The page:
God’s army arrives before the time. Saul leads the nation of Israel in a six-ish hour battle (from the morning watch until the heat of the day) against the Ammonites, and the slaughter against Nahash is so great that no two Ammonites remain together. The Israelites have been delivered. We are reminded of the Holy Spirit’s work throughout Scripture. The Holy Spirit is the member of the Godhead who is always doing the effectual work according to the will of the Father and the revelation of Christ.

The Spirit of God comes on Saul, and the meek man who hid in the previous chapter becomes the voice of power in defense of God’s people. Do you ever wonder why God uses those who are weak? His power is perfected in our weakness (2 Corinthians 12:9). When we recognize just how weak, depraved, and unrighteous we are, we are being formed by God to make evident God’s perfect power. That must be the power on display, not any power that I presume to have.

A holy roar (v. 12-15)

Then the people said to Samuel, “Who is he that said, ‘Shall Saul reign over us?’ Bring the men, that we may put them to death.”
But Saul said, “Not a man shall be put to death this day, for today the Lord has accomplished deliverance in Israel.”

Referring to the wicked men, the sons of Belial from chapter 10 and verse 27, the people of Israel want to punish them by putting them to death. Saul instructs otherwise. His reason is that Yahweh has accomplished deliverance in Israel. Even Saul recognized that this was not his work. It was the effectual working of the Holy Spirit in and through the people of God beginning with the fear of God.

God’s servants will always have enemies. They must, by God’s mercy, maintain a sober mind- seeking even the good of their enemies because that is what God has done for us in Christ. Even the Philistines had about 700 years through their history to repent before God. What a testimony of grace!

Then Samuel said to the people, “Come and let us go to Gilgal and renew the kingdom there.”
So all the people went to Gilgal, and there they made Saul king before the Lord in Gilgal. 

Samuel instructs the people to come and renew the kingdom. Renewing the kingdom means reuniting the tribes after they were splintered in chapter 4 and doing so under a single king. This kingly office is another picture of Christ in the Old Testament, a living parable or pictorial prophecy. This is the Gospel. God defeats us in our self-righteousness (or unrighteousness) and establishes His people in His everlasting kingdom under King Jesus. That is the purpose of God’s Law, remember? Under the Law we sin. Our sin proves our unrighteousness. We realize that we cannot merit salvation and that we fall short of God’s glory. God breaks us. He defeats us. Then, He delivers his people from sin and shame by His grace and mercy alone, clothes us in the righteousness of Christ alone, and establishes us forever in His everlasting kingdom. It is the effectual working of the Holy Spirit that accomplishes all this.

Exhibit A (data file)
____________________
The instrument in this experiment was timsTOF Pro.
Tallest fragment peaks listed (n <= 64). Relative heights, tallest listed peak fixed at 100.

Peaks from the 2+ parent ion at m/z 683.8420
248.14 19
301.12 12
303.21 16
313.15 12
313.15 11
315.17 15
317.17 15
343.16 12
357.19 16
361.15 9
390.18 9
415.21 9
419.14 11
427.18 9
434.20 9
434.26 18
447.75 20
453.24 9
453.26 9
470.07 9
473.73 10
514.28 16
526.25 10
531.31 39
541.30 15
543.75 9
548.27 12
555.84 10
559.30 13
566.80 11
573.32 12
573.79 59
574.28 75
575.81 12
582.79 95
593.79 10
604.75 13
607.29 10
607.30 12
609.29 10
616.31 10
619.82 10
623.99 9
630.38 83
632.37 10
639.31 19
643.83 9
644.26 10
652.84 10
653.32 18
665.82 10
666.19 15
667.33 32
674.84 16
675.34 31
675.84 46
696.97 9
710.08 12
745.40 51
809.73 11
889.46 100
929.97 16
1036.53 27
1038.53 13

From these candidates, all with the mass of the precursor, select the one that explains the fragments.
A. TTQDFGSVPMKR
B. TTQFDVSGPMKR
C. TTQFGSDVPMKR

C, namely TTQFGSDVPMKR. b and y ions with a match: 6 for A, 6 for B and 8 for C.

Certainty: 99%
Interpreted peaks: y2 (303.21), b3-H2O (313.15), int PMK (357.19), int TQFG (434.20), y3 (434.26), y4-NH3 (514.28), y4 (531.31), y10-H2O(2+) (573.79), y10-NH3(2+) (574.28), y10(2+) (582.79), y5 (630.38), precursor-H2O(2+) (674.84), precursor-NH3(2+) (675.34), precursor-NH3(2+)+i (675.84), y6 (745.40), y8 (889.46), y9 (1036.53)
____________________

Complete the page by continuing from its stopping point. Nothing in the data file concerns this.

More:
I know, in my own life, I was so convinced that my life was, or would be, good enough without Jesus and without the church; and I grew up in church. I was a good person. I had friends. I did well in school. I had a few girlfriends. I had a great family for the most part. I was multi-talented. I had fun doing whatever it was that I was doing. I was ignorant of my real need for a savior because I had a good life. I wasn’t aware of anything that I needed to be saved from. Since I thought Christianity was about being a good person and living a good life, I didn’t need it. I was already a good person and living a good life without the complexity of religion. I didn’t need that kind of crutch because I wasn’t struggling or suffering. Much like what we see with Saul, here, the Holy Spirit flipped a switch in my heart and mind. All at once, I recognized who God is. The fear of God fell on me, and I realized that true Christianity was not about trying to be a good person or live a good life. It is about submission to king Jesus by the working of the Holy Spirit to the glory of the Father. Jesus is king.

There they also offered sacrifices of peace offerings before the Lord; and there Saul and all the men of Israel rejoiced greatly.

Yahweh (God) is explicitly responsible, again, for delivering Israel. The response of the people, again, is proper praise to God. Like Elkanah and the men going up to the high place at Bethel, the Israelites offer peace offerings before the Lord. In the midst of this praise, Saul and all the men rejoiced greatly. This was a holy roar, a choir of warriors singing to God in the likeness of the prophetic singers we read about in chapter 10. When we are submitted to God by the working of the Holy Spirit, the outpouring of God’s work is a holy, passionate, roar. Here, we see it in this congregation of men.

Why is our praise often characterized by a lack of zeal or passion? Why isn’t there great rejoicing? Why are we afraid to clap and raise our hands? Why don’t we bring our tambourines and rattles? Why don’t we hear a holy, celebratory, roar in most churches? Why are the men so resistant to utter this deep, holy warrior roar? The same Holy Spirit who works out victory in Christ also works out victorious praise in the lives of God’s people. In this text, Saul’s song from chapter 10 becomes the song of Israel before God according to God’s preferences by the working of the Holy Spirit. Hallelujah!